Labour forms taskforce on post-Brexit devolution
Leading Labour Party politicians have called for new policies on devolution to save the UK after Brexit.
First Minister Carwyn Jones was hosting the first meeting of a devolution taskforce with Gordon Brown and Scottish Labour leader Kezia Dugdale.
It comes as Theresa May formally starts Brexit proceedings.
Mr Jones has claimed the UK could break up if she refused to listen to the concerns of Wales, Scotland and Northern Ireland about leaving the EU.
At the launch in Cardiff, former Prime Minister Mr Brown said there was a need to "rethink the British constitution" giving more power to the nations and regions of the UK.
Meeting as the Article 50 process was being triggered, he said it was "a very difficult day".
Mr Jones said his biggest fear was that Brexit would lead to a rise in English nationalism.
The Labour gathering on Wednesday formed the basis of a constitutional convention to look at how political power will be exercised across the UK following Brexit.
Mr Jones has long called for a wide-ranging consultation on the constitution as a way to keep the UK together.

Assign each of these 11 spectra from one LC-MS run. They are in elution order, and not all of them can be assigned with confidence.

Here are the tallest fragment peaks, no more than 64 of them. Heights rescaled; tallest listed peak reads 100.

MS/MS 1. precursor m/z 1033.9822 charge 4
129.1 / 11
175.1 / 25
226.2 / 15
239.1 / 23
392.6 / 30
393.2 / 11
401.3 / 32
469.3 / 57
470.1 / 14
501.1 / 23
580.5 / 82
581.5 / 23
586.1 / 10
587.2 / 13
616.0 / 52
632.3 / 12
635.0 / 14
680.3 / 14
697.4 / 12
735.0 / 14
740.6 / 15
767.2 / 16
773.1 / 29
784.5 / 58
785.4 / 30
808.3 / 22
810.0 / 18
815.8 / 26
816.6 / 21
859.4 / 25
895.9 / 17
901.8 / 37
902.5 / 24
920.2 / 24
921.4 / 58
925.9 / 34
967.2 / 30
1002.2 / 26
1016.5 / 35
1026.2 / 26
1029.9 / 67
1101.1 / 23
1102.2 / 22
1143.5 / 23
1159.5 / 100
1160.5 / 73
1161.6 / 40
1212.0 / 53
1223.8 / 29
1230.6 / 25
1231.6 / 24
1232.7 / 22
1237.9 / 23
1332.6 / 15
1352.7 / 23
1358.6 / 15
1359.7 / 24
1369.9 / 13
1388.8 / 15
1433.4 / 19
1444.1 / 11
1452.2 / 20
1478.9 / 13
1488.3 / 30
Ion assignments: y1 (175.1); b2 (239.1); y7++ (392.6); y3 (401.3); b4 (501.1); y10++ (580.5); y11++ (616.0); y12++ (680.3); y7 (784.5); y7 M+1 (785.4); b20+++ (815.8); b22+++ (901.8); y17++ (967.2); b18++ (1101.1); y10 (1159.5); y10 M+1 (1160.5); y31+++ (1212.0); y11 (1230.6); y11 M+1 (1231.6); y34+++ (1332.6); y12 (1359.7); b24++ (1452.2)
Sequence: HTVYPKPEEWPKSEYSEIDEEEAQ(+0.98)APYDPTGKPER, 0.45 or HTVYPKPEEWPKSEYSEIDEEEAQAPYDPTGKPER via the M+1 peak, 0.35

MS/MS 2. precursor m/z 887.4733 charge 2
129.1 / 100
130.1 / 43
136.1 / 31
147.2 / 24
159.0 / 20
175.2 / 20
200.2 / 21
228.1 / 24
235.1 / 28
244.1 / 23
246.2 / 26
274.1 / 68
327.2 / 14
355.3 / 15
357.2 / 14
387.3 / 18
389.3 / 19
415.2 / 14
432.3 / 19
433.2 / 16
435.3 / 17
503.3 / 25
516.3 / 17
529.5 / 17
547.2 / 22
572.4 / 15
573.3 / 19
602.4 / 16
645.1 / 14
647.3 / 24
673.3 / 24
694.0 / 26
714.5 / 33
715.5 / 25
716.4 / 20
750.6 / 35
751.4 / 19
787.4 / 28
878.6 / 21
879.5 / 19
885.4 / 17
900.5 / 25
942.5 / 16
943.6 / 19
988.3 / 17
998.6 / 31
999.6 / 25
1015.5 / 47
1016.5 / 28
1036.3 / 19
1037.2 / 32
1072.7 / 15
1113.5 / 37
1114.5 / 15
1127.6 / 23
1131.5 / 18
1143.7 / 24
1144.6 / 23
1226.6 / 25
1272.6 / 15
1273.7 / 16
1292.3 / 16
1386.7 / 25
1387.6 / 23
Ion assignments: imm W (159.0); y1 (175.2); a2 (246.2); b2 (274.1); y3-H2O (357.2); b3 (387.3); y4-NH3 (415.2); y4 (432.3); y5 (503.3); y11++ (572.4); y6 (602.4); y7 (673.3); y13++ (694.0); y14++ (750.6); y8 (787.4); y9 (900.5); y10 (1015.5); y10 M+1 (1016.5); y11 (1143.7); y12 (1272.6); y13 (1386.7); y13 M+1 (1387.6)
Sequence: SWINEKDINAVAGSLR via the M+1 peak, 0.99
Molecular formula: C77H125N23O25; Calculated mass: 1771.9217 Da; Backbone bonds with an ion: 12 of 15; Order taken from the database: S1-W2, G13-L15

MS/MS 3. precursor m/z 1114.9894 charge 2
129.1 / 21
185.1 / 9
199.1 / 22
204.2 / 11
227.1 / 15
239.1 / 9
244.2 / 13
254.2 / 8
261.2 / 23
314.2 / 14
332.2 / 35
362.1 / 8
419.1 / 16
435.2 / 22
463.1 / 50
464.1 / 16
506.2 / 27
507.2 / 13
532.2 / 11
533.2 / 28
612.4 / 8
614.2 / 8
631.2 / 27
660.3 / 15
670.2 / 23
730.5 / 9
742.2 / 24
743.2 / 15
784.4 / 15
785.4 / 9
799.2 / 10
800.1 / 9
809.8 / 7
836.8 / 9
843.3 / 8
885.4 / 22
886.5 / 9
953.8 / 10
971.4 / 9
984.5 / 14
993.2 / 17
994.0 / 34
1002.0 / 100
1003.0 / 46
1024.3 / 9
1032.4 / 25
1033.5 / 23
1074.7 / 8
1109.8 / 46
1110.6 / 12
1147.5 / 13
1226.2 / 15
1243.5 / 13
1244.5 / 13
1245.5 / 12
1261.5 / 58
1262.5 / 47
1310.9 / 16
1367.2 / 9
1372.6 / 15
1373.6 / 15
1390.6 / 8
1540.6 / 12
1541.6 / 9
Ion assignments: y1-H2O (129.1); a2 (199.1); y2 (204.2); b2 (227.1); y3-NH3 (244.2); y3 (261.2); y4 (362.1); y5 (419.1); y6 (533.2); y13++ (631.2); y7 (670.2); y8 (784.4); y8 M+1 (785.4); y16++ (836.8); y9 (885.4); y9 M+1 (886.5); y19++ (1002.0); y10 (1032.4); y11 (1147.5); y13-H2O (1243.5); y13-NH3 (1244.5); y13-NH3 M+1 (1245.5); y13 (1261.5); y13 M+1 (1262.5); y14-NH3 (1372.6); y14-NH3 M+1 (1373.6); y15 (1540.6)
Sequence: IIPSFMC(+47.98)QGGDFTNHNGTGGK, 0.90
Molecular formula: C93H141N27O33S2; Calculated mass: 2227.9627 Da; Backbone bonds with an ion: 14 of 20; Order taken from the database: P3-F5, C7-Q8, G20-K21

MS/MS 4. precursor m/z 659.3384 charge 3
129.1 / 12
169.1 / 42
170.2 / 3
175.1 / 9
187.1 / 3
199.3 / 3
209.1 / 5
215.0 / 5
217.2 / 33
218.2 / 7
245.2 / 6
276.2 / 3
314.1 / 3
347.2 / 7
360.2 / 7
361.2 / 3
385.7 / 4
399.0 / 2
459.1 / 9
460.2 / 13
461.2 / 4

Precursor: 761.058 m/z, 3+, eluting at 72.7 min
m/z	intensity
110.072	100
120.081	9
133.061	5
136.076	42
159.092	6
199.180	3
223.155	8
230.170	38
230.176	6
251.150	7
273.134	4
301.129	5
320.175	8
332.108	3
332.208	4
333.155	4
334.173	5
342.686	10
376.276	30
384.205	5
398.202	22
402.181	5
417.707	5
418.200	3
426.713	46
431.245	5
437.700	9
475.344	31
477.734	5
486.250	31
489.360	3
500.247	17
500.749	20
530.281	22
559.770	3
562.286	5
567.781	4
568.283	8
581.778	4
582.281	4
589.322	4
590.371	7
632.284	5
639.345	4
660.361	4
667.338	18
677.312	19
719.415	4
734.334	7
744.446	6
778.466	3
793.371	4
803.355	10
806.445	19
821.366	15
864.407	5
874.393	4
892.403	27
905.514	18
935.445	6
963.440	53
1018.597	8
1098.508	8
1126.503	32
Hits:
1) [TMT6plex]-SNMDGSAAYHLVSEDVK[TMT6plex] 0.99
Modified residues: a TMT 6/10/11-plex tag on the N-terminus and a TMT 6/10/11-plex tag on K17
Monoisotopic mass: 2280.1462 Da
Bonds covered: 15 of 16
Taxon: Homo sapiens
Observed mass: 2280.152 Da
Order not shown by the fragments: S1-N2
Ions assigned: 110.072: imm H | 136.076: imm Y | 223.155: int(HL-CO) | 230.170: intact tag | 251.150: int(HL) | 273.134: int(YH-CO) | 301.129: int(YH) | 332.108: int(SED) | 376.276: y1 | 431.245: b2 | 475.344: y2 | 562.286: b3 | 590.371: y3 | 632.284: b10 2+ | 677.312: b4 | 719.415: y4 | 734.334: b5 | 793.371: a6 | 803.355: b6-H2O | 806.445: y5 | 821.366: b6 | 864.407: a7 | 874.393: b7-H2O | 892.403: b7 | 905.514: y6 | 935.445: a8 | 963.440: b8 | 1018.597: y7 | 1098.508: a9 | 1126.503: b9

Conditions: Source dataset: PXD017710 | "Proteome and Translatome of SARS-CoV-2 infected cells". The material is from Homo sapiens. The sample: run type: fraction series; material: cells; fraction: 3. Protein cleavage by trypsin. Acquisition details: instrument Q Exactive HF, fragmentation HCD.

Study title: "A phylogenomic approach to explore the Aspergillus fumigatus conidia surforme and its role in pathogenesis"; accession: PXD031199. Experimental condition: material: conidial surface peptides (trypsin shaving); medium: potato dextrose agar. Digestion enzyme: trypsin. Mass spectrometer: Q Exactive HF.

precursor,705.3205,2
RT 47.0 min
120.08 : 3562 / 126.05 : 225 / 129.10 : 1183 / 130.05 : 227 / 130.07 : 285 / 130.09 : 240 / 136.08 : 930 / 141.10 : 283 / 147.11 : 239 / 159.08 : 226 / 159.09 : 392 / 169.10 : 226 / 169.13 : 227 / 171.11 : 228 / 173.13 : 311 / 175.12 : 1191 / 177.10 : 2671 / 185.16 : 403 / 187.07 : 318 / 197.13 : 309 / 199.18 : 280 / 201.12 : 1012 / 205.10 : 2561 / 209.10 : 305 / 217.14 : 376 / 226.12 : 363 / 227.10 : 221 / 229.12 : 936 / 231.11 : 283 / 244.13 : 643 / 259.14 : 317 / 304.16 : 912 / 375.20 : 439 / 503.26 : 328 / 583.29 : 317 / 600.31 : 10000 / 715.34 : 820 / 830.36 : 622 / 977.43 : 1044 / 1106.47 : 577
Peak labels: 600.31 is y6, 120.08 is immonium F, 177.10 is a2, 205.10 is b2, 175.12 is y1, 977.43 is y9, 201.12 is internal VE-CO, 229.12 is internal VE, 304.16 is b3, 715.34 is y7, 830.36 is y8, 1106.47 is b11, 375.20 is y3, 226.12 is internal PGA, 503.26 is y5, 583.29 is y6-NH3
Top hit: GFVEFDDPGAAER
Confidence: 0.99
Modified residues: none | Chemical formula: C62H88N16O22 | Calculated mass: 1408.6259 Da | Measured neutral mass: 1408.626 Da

On Tuesday the Scottish Parliament voted for permission to hold a second independence referendum.
Labour hopes that its process, which is aimed to help the party develop policies on devolution, will lead to an alternative vision that sways voters from backing the SNP.
The party said it would look at options for a new federal relationship between the UK's nations and regions.
The current constitutional arrangements are "no longer fit for purpose", Labour said.
It added that it would oppose a "Whitehall power grab" if powers returned from Brussels are retained in London, instead of going to the devolved administrations in Cardiff, Edinburgh and Belfast.
Labour will also look at handing more powers to the English regions and at reforms in Westminster, including turning the House of Lords into an elected Senate.
Labour added: "The Brexit vote was in part an angry revolt of Britain's left-behind regions against the country's financial, cultural and political elites.
"Underlying this are deep-seated economic inequalities that drive divisions in the UK."
A Welsh Conservative spokesman said it was "very disappointing to hear Carwyn Jones, Gordon Brown and Kezia Dugdale talking down the union and courting language normally used by nationalists".